|Think about Loose Coupling|
Re: ASCII Battleship Programby oko1 (Deacon)
|on Feb 14, 2012 at 17:08 UTC||Need Help??|
Download, check - the tweaked version from roboticus, actually. Play, check (after fixing the two variables reported by '-w'.) Feel all old-school, check. :) Very cool for a first effort, indeed!
In addition to the one-off positioning problem reported, the collision detector doesn't work during placement; I was able to place all my ships one on top of another (I think I heard the computer sobbing in frustration after shooting up half the board without a single hit.)
From the coding end... yeah, gotta say: it's a mess. :) If I had to maintain such a thing, I would *much* rather have had it handed to me without any namespace declaration - all globals - than something like this.
Also, it seems that somewhere along the way, you were taught that Thou Shalt Use Subroutines No Matter What. Actually, subroutines are used for specific reasons: modularization, for example, is a good one, and useful for creating short, easily readable "main" blocks, and for having "user functions" that you can call multiple times. But your main block isn't a readable, obvious description of program flow - it's just a series of calls to blocks of code, with no visible structure to it. To figure out what is happening in your program, you need to dive into the code itself... which sorta blows the whole idea out of the water. (Ahem. Pardon the metaphor, but I'm a sailor with 25 years of experience behind me, so I have certain privileges.)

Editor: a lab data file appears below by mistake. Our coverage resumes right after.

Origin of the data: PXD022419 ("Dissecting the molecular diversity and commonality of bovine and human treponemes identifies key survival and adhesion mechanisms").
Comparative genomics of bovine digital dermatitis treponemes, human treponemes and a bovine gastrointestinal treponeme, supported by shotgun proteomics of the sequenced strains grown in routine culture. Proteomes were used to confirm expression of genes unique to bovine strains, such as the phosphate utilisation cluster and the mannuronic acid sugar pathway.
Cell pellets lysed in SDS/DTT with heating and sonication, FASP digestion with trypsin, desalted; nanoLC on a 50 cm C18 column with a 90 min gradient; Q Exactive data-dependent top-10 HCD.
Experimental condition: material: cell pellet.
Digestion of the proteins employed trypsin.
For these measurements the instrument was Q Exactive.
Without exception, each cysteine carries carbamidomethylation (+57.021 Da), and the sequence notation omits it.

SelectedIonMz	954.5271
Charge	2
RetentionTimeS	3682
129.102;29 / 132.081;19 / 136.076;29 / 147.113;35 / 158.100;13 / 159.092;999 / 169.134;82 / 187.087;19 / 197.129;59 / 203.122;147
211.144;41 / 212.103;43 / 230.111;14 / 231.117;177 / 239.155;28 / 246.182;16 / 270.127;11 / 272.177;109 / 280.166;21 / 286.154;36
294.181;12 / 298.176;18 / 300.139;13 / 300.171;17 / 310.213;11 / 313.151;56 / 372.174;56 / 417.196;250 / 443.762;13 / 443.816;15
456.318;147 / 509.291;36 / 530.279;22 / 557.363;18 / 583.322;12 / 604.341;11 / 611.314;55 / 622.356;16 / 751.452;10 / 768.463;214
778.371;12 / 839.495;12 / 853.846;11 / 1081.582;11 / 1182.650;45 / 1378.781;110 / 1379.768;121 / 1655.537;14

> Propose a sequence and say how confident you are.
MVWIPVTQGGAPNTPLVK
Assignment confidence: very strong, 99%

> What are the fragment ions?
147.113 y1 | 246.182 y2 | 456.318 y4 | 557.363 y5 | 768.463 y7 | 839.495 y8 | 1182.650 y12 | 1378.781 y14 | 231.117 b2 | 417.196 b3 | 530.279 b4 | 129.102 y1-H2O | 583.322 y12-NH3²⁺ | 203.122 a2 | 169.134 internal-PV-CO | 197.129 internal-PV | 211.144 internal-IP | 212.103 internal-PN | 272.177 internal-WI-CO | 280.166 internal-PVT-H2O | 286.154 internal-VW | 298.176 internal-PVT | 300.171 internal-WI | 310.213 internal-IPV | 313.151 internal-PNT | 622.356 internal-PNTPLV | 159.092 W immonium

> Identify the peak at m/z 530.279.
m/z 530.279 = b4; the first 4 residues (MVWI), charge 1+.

Another reasonable use for subroutines (I was going to say "subs"...) might be for keeping a sort of a small, private "working area" - that is, making it easy for yourself to see the entire scope of what you're working on, and creating a series of "black boxes" that take input, return output, and don't collide with each other because their content is effectively isolated (I know, I'm starting to preach OO here...) Not what's happening here, though.
Please note that the above isn't really related to Perl specifically - it would apply no matter what language you were using. The problem I'm talking about isn't related so much to the functioning of the program as to the way that you "communicate" with your fellow programmers - anyone who comes along to read or maintain your code - which is what so much of the various programming patterns, etc. are all about. Yep, there are better ways of approaching the problems you're trying to solve - but they're not complex ones, and improving that is a different matter entirely. But when you write a program, please remember that you're not *just* solving those problems - you're also "writing to an audience", and _that_ communication needs to be as clear and explicit as possible.
[ Oh, dear. I think I accidentally hit my 'rant' button. <click> OK, it's off now; everybody's safe. Whew. :) ]
No matter what, though - thanks for the fun experience!!! It's definitely been a Blast From The Past.
-- I hate storms, but calms undermine my spirits. -- Bernard Moitessier, "The Long Way"